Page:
Shards of Trastenfen

The next morning was a bright one in Trastenfen. I had made it a point to finally meet this Captain Kisto I had hear so much about and, hopefully, find some answers as to how and why certain ships crash and others do not. The Tavern of the West Winds was a bright establishment, with large chandeliers hanging from the ceiling. Ralpheo accompanied me and set about proselytizing to the bar-goers. We stayed for many hours and I noticed that Ralpheo had more than a few dwarven ales during our stay. I ended up in a protracted conversation with two green-robed wizards named Gristla and Abracus. After a few Red Moon whiskeys for myself, and some dwarven ales for the magic-users, Abracus left the tavern. Gristla was more open with his thoughts after his comrade left. He told me that he was in charge of monitoring the the Baon’s household. He handled internal security, mainly monitoring spell components and anything else that can be weaponized in the household. The Baron, it seemed, was quite worried about his staff. Gristla did not like the Baron much, not does he like the way the household is ordered.

Across town, Barick and Ashvact were busy drinking at Falco’s. Ashvact lost a gold piece in a dart game to a young Fishtowner. Barick’s thoughts drifted to his lost brother and he soon drank more than his fill. Smacking his hands hard against the table, Barick suggested continuing their session at “The Fuzzy Minotaur.” The Dying Minotaur was the name of an elegant restaurant in town. Ashvact reluctantly followed his friend. The Dying Minotaur was a two-storied establishment with round tables coated in white linen. Barick threw open the front doors and stopped the diners cold. “As you were,” he told the crowd. There were no open seats at the bar. Ashvact talked with head of the staff, but when he turned around Barick was gone. He sat at an empty table reserved for the Baron’s daughter Tiffany, tucking the table cloth down his shirt. The head of staff insisted Ashvact leave with Barick at once. Barick stood, knocking the crystal off the table in the process, and backed off the two bouncers closing in on him. “Easy big fella,” he said. He bowed and left the Inn, passing Tiffany’s carriage in the process.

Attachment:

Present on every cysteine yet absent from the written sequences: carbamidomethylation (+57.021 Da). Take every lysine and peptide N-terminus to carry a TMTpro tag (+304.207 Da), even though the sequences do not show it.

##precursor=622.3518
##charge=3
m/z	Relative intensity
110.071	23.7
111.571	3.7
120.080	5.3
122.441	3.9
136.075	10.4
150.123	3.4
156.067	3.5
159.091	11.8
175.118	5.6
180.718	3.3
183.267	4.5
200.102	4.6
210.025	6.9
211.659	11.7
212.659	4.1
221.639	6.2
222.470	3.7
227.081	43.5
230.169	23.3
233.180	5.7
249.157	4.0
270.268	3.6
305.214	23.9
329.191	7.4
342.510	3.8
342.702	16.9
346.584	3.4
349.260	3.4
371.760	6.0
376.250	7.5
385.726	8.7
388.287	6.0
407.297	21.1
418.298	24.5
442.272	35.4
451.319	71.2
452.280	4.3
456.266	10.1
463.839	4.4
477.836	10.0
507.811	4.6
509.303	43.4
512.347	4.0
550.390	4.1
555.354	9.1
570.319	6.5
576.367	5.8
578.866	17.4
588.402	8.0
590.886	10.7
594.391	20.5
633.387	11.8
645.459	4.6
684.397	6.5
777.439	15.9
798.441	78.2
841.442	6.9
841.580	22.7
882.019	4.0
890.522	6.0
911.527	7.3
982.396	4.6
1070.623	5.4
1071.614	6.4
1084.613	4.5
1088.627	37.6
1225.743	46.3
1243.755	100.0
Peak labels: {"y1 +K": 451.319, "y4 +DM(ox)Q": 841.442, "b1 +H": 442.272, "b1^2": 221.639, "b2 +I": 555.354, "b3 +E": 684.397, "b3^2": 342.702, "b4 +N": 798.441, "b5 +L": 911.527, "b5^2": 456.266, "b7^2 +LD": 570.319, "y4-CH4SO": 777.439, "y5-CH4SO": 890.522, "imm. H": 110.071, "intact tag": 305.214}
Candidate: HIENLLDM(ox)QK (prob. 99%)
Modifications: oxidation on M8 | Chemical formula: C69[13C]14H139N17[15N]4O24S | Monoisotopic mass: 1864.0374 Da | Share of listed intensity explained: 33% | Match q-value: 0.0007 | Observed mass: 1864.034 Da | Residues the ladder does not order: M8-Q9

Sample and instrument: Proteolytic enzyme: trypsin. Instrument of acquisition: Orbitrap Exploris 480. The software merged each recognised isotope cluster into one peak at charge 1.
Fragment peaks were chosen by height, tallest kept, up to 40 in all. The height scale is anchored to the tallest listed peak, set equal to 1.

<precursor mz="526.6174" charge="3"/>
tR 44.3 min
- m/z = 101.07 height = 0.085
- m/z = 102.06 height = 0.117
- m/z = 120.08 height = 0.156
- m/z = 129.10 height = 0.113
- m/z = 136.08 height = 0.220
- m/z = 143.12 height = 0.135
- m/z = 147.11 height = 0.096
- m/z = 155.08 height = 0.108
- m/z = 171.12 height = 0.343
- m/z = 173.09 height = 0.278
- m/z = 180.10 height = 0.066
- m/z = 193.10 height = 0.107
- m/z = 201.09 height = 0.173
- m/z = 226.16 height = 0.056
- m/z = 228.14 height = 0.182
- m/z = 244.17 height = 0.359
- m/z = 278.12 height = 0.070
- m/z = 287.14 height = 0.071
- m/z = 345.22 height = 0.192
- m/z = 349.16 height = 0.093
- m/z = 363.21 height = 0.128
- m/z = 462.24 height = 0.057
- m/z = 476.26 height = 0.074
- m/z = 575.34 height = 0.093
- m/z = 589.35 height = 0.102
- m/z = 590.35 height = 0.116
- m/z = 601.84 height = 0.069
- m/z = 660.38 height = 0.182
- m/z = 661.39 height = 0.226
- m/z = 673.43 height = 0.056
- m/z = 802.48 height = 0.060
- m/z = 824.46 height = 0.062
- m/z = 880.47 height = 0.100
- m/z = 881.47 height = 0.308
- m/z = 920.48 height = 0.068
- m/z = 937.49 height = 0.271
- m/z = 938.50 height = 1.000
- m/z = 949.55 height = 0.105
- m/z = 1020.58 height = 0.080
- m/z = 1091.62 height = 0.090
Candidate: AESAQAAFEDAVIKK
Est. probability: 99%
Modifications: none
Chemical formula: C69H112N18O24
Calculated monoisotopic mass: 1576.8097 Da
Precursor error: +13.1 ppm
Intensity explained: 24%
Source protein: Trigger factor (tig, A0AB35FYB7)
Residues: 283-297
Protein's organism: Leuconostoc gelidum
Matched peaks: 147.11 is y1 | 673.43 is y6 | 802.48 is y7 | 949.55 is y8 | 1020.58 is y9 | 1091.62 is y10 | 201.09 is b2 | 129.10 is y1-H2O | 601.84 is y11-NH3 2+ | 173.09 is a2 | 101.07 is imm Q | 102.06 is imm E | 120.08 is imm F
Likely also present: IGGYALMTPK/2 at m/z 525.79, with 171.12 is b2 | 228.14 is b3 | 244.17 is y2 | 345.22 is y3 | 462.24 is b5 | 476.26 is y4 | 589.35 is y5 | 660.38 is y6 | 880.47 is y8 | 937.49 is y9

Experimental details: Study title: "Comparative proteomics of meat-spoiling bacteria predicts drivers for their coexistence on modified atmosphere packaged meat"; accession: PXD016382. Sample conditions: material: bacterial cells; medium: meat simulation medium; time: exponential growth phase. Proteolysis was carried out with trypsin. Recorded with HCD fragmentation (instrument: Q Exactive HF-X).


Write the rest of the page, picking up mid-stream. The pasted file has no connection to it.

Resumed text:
Captain Kisto finally arrived at the Tavern of the West Winds in the early evening. Gristla arranged an introduction and the two of us discussed shipping within the town. My cover was as a representative of the Maestrum’s. Kisto was an interesting man, calm and measured in his actions and seemingly devoid of all moral compass. I felt I understood the man immediately, though. Growing up, I watched my father deal with many men who understood one principal above all others: money. I felt that money was his word and his word was money. He assumed I had a lot of it and I let him assume. Kisto told me that all Trastenfen ships were safe and that the Chimera, the ship Barick, Ralpheo, and his brother arrived on, had a chance to be safe. It seemed safety has its price in Trastenfen. Kisto seemed intrigued by the thought of a Maestrum presence in town and suggested I speak with Peltar if I wanted to learn more about the shipwrecks and obtaining a “trade card” for the Maestrum’s.